Luther’s reading of this psalm focuses on the potency of the law, that is, God’s “arrows” (v. 2) which have embedded themselves in the conscience terrified by sin. God Himself is the archer who aims His arrows at the heart. The Reformer is of the opinion that the poet (David) is not a hardened sinner for if that were the case, “the arrows would glance off as from a hard stone” (AE 14:157) as they do when they hit the smug and secure. Rather it is David, the believer, who is under attack. He feels the heaviness of sin and gives a visceral description of its effects not only on his soul but also in his body and his social relationships.
The secure sinner does not recognize his sin. David, on the other hand, recognizes his sin, he claims the consequences as own. As we have observed earlier, Luther speaks of the need for a knowledge of self and he recognized that the Psalter in particular provides this knowledge. In his exposition of verse 5, Luther returns to this theme: “But it is foolishness when a man does not know himself but imagines that he is altogether well. The arrows, however, reveal this foolishness when a man does not know himself but imagines that he is altogether well. The arrows, however, reveal this foolishness that man may see how blind he has been in knowing himself. Hence this is the meaning: When I recognized my own foolishness and lack of self-understanding, I also recognized ow very foul and stinking my wounds really are” (AE 14:158).
Those who say they have no sin deceive themselves says the Apostle in I John. Decorated tombs conceal the sight of rotting bodies. Those who are blind but claim to see demonstrate how blind they are indeed. The law is preached that the lie might be broken and the truth of human sin revealed. Only then can sin be confessed for what it is.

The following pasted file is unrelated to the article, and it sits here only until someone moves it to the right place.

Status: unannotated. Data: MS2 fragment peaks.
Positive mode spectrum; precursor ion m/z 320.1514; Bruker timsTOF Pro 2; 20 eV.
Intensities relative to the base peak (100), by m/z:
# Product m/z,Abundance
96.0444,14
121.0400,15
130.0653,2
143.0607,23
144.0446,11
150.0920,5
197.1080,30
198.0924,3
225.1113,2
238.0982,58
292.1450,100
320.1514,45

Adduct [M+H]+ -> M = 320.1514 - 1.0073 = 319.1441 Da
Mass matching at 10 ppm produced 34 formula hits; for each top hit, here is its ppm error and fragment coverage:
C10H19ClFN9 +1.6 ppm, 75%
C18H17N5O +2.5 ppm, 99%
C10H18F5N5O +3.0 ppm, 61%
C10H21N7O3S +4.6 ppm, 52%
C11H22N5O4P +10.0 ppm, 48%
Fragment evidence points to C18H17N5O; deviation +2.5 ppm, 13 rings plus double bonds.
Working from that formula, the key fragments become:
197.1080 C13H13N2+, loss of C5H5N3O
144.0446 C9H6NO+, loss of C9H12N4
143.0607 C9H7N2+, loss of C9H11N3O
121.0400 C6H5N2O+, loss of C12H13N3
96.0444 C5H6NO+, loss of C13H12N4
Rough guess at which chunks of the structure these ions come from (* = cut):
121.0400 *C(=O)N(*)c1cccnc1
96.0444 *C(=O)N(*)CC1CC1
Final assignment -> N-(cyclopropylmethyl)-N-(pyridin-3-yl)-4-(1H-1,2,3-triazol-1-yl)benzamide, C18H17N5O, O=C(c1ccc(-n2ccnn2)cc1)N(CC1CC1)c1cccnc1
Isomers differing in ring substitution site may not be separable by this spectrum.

The confession of sin is not a work which merits forgiveness. Confession is the recognition of our neediness before God; our acknowledgment in words of verse 4 that our sins are “too heavy for me.”. Without the knowledge of sin in all of its ugliness, there will be no need for the redemption provided by Christ alone.
Luther does not leave this psalm before confessing the gracious work of God in Christ Jesus: “It is God’s nature to make something out of nothing, hence one who is not yet nothing, out of him God cannot make anything. Man, however makes something else out of that which exists; but this has no value whatever. Therefore God accepts only the forsaken, cures only the sick, gives sight only to the blind, restores life only to the dead, sanctifies only the sinners, gives wisdom only to the unwise. In short, He has mercy only on those who are not in grace. Therefore no proud saint, no wise or righteous person, can become God’s material, and God’s purpose cannot be fulfilled in him. He remains in his own work and makes a fictitious, pretended, false, painted saint of himself, that is, a hypocrite” (AE 14:163). For Luther there is no continuum from nature to grace, from vice to virtue; the movement is from death to life.